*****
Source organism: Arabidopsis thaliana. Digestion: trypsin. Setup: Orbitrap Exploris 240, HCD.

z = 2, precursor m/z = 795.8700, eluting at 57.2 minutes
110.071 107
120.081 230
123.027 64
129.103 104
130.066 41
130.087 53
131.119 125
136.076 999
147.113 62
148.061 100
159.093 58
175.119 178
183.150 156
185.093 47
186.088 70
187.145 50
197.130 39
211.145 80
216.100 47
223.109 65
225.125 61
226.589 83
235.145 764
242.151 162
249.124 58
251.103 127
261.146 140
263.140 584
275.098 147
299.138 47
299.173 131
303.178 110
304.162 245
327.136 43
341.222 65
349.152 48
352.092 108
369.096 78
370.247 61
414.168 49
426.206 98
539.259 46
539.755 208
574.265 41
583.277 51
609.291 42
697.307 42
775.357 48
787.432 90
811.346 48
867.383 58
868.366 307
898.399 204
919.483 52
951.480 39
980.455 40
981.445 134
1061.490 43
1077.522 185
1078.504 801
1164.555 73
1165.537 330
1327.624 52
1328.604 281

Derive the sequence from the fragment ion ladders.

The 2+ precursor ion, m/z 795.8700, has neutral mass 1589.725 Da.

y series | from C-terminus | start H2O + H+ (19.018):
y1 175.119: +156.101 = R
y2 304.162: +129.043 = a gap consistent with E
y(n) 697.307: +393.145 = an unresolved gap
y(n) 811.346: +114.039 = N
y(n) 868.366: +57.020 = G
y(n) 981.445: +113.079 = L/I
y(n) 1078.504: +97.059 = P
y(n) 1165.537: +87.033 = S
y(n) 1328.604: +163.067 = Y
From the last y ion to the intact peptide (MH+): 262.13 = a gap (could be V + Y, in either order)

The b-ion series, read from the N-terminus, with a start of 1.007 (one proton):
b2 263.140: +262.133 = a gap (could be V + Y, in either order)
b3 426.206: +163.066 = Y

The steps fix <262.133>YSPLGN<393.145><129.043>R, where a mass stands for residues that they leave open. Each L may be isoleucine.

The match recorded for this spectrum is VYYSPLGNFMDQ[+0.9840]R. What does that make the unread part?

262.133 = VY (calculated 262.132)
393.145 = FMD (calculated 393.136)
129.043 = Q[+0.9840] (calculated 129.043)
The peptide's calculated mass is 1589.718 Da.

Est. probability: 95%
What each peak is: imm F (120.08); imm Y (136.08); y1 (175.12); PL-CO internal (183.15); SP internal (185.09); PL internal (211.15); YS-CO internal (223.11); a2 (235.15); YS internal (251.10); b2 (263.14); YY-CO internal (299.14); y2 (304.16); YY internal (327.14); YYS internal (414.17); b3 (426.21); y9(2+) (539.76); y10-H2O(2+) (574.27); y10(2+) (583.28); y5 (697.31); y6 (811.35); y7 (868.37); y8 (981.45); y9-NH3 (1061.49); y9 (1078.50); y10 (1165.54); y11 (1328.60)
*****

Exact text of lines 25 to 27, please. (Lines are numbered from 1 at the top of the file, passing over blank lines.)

235.145 764
242.151 162
249.124 58